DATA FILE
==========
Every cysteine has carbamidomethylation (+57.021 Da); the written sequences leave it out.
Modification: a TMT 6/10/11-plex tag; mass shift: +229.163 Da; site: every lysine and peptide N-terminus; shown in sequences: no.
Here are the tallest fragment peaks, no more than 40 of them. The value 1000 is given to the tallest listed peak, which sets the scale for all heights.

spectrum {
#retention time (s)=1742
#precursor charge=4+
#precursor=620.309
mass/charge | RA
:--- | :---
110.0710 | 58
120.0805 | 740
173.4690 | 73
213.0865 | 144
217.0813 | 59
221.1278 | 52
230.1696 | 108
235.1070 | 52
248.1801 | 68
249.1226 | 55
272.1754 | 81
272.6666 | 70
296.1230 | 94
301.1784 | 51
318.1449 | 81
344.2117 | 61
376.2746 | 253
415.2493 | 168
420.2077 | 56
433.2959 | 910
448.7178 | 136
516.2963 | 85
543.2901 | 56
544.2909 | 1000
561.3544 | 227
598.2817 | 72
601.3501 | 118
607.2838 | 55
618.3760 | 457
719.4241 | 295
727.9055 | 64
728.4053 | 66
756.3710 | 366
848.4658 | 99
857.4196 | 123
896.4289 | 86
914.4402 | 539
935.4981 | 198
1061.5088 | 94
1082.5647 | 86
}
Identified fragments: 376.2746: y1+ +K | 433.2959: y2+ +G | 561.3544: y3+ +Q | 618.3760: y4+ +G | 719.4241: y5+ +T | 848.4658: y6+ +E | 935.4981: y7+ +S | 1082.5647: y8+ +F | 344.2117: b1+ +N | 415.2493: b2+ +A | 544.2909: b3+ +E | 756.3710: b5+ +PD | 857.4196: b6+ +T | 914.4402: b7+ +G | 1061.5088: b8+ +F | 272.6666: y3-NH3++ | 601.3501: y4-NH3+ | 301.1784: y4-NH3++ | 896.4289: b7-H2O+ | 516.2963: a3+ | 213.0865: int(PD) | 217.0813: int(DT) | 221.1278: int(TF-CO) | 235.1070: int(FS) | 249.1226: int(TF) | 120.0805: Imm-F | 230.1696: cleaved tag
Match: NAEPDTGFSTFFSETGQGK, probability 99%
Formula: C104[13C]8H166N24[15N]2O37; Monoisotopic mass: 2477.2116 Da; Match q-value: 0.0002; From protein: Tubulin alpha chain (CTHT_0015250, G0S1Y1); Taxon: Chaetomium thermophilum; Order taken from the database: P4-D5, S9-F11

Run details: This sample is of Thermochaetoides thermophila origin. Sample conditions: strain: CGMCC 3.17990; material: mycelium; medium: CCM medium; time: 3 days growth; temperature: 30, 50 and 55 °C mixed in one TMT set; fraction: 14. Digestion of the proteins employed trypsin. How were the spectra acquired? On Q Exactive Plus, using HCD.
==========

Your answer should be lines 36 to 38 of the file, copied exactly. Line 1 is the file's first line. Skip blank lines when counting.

601.3501 | 118
607.2838 | 55
618.3760 | 457